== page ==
However, in order to qualify for maternity leave, the employee must tell her employer (1) that she is pregnant (2) when she expects to have the baby and (3) when she plans to start her maternity leave. This information must be given to her employer more than 15 weeks prior to her due date.
Example: Ms Smith becomes pregnant, and her doctor advises her that her due date is 19 December 2010. She plans to start her maternity leave on 1 December 2010. In order to qualify for maternity leave she must tell her employer of her due date and the date when intends to start her maternity leave, by 11 September 2010 at the latest.
The employer should then advise the employee, ideally in writing, of the date that the employee’s maternity leave will end. This information is important, as it means that both parties are clear as to when the employee is expected to return to work.
The Right to Maternity Benefits and Pay
Whilst on maternity leave, pregnant employees are entitled to continue to benefit from all of the terms and conditions of their employment contract, except when it comes to pay. This means that a pregnant employee, whilst on maternity leave is entitled to continue to enjoy all non-cash benefits, such a life assurance, medical insurance, gym membership, the use of a company car etc. Even certain non-contractual or discretionary bonuses should be continue to be paid. Any interference by an employer in a pregnant employee’s benefits is likely to be regarded as an act of sexual discrimination and could give rise to a tribunal claim.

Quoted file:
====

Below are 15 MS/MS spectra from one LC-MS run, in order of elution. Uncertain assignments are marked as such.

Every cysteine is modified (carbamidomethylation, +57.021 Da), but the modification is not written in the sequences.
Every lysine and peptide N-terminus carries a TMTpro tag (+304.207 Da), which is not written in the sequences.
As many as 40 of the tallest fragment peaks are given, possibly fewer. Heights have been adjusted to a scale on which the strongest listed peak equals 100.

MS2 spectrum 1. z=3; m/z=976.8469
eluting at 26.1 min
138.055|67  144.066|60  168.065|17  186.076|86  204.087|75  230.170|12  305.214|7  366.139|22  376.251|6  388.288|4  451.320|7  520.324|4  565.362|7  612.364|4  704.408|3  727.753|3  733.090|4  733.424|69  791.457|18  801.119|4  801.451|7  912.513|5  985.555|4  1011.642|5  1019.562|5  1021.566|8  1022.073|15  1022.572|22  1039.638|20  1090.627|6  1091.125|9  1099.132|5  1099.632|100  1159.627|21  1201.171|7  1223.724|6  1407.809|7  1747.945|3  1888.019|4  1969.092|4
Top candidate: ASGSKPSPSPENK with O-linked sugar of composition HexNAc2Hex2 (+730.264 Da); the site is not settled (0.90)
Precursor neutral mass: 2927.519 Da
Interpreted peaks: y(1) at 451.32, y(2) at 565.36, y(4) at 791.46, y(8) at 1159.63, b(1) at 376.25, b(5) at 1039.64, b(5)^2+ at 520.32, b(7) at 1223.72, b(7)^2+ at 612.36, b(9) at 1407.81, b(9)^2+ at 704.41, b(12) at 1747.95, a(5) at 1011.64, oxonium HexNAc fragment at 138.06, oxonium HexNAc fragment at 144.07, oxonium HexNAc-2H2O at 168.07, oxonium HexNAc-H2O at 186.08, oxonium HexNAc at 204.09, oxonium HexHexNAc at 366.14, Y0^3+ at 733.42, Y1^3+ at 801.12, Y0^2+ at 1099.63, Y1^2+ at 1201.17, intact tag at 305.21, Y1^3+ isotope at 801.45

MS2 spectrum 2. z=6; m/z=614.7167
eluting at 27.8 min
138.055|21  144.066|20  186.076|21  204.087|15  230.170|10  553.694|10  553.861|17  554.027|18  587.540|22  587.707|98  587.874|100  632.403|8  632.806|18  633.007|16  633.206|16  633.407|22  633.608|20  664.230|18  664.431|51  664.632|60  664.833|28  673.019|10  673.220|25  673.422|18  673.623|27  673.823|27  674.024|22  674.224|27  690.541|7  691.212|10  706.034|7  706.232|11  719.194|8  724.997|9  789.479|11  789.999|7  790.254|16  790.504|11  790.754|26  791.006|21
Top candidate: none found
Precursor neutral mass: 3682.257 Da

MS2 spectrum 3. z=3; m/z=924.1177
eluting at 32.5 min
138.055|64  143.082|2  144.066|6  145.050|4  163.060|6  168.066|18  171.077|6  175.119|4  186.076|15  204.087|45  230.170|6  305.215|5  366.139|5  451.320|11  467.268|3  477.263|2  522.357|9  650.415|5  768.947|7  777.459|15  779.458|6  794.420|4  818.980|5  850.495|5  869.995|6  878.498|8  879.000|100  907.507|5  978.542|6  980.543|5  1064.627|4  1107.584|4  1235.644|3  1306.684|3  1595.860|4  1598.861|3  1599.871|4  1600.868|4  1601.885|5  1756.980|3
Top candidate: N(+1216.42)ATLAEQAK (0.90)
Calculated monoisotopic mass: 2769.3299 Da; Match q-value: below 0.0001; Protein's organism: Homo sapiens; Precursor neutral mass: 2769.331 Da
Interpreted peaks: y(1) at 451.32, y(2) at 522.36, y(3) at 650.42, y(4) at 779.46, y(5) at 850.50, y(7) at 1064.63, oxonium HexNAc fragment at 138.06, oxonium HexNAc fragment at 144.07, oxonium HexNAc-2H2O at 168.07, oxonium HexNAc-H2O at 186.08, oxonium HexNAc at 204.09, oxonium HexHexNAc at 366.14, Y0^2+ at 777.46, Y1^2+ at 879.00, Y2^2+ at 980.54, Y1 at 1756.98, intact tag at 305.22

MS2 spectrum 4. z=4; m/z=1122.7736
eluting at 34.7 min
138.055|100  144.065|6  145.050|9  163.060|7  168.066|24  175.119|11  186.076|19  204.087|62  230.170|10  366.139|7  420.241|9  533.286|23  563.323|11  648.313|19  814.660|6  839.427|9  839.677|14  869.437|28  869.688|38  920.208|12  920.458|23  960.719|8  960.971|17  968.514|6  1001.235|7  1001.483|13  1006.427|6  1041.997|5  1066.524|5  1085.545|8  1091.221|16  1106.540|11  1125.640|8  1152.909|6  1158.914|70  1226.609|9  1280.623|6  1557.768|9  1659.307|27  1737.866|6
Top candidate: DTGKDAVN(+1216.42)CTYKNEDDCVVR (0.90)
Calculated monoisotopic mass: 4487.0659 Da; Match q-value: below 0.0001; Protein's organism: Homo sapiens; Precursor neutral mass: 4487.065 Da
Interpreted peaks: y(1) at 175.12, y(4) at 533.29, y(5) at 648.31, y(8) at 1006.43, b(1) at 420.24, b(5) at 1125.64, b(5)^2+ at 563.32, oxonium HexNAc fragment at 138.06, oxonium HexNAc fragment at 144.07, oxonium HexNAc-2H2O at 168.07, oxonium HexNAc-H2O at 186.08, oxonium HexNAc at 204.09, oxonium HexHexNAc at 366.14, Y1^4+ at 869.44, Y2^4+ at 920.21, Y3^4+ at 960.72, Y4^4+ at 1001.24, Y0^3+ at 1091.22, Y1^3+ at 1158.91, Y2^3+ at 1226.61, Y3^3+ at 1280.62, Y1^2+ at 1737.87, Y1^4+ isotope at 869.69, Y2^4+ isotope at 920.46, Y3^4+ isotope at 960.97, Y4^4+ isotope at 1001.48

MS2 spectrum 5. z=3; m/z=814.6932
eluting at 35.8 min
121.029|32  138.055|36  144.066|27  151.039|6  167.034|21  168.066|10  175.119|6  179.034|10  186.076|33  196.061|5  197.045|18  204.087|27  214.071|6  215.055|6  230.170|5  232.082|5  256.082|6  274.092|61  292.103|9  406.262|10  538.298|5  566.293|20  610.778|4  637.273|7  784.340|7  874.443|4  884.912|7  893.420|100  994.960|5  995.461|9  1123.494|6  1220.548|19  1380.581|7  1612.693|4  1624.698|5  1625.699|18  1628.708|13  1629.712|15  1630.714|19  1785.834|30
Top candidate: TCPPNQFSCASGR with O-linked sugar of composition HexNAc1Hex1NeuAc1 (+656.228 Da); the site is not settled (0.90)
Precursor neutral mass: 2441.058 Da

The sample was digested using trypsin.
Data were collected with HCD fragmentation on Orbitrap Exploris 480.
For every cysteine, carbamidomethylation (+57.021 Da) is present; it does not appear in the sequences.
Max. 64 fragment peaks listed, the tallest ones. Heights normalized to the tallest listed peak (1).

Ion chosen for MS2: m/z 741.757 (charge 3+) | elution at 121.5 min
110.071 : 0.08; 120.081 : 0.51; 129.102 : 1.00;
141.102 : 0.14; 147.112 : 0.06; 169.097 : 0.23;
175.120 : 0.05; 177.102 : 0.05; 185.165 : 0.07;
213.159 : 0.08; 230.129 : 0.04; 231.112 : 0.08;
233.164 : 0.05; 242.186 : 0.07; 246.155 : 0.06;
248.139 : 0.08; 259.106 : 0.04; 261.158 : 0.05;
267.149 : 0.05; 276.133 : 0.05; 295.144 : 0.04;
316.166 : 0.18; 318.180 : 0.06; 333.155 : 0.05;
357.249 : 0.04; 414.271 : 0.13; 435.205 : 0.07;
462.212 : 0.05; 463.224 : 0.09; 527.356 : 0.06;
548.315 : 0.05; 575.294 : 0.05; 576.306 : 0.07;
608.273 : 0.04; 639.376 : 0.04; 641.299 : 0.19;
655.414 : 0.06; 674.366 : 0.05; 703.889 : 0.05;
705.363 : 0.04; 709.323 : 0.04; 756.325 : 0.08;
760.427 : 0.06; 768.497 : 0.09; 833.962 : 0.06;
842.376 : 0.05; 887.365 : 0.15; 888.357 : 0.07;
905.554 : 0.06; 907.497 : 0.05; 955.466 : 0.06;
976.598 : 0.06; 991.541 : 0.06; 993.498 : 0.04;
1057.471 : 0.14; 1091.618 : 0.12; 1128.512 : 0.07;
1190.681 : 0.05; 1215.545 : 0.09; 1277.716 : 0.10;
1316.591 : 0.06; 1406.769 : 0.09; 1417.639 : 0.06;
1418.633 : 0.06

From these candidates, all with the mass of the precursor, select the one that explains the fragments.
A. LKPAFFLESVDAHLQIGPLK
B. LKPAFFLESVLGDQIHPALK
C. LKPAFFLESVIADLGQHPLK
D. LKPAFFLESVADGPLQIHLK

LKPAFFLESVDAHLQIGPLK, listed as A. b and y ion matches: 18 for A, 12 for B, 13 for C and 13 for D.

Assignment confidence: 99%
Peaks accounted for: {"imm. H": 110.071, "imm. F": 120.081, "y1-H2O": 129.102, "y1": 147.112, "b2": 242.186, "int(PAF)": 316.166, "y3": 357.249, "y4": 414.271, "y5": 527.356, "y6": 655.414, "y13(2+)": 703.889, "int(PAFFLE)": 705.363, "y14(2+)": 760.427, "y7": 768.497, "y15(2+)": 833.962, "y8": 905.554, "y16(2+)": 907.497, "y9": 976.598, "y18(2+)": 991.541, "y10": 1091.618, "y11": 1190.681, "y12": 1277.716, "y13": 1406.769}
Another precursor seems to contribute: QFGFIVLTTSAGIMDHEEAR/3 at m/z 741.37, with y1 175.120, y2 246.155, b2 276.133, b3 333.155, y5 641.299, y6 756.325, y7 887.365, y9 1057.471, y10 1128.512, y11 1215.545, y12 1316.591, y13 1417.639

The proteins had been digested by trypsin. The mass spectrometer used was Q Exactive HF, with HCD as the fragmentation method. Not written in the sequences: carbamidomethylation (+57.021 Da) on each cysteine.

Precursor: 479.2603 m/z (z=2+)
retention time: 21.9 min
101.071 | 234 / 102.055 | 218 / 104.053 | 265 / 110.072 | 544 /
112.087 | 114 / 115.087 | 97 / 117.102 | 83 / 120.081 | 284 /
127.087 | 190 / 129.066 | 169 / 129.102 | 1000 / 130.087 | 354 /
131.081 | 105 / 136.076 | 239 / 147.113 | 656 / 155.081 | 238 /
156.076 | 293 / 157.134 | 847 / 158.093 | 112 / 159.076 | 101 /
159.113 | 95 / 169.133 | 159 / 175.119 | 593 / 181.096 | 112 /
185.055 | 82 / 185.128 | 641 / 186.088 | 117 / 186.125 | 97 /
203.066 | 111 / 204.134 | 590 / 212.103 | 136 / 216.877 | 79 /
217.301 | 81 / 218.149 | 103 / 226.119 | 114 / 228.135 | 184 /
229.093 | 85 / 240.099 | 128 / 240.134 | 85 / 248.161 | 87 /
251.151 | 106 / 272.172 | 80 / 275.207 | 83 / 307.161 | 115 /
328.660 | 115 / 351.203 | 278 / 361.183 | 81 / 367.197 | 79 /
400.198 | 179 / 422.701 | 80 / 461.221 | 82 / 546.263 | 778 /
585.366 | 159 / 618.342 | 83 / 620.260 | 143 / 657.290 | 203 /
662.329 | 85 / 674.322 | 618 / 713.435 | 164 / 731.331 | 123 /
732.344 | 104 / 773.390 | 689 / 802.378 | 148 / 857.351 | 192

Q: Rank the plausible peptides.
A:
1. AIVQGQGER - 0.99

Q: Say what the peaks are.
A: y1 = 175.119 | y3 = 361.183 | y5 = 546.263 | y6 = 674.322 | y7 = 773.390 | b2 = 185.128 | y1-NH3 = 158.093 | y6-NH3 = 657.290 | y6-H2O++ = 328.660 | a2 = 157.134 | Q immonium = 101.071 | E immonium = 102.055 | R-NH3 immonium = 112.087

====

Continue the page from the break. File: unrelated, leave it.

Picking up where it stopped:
Example: Ms Jones is on maternity leave. Whilst on leave, all of her colleagues receive a discretionary Christmas bonus of £500, but Ms Jones receives no bonus. This would amount to an act of sexual discrimination. Had she not been on maternity leave, she would have received the bonus.
Similarly, a pregnant employee’s annual leave entitlement will continue whilst she is on maternity leave. A pregnant employee, cannot, however, take paid leave whilst on maternity leave, and in order to take paid annual leave, the employee would need to bring her maternity leave to an end first. This is why pregnant employees often opt to use any remaining annual leave entitlement at the beginning and end of their maternity leave.
Under the employee’s maternity rights, maternity pay is payable to employees who have worked for 26 weeks prior to the end of the 15th week before her expected week of confinement (EWC). Broadly speaking, this means that, in order to qualify for maternity pay, the employee must have worked for 40 weeks before her due date.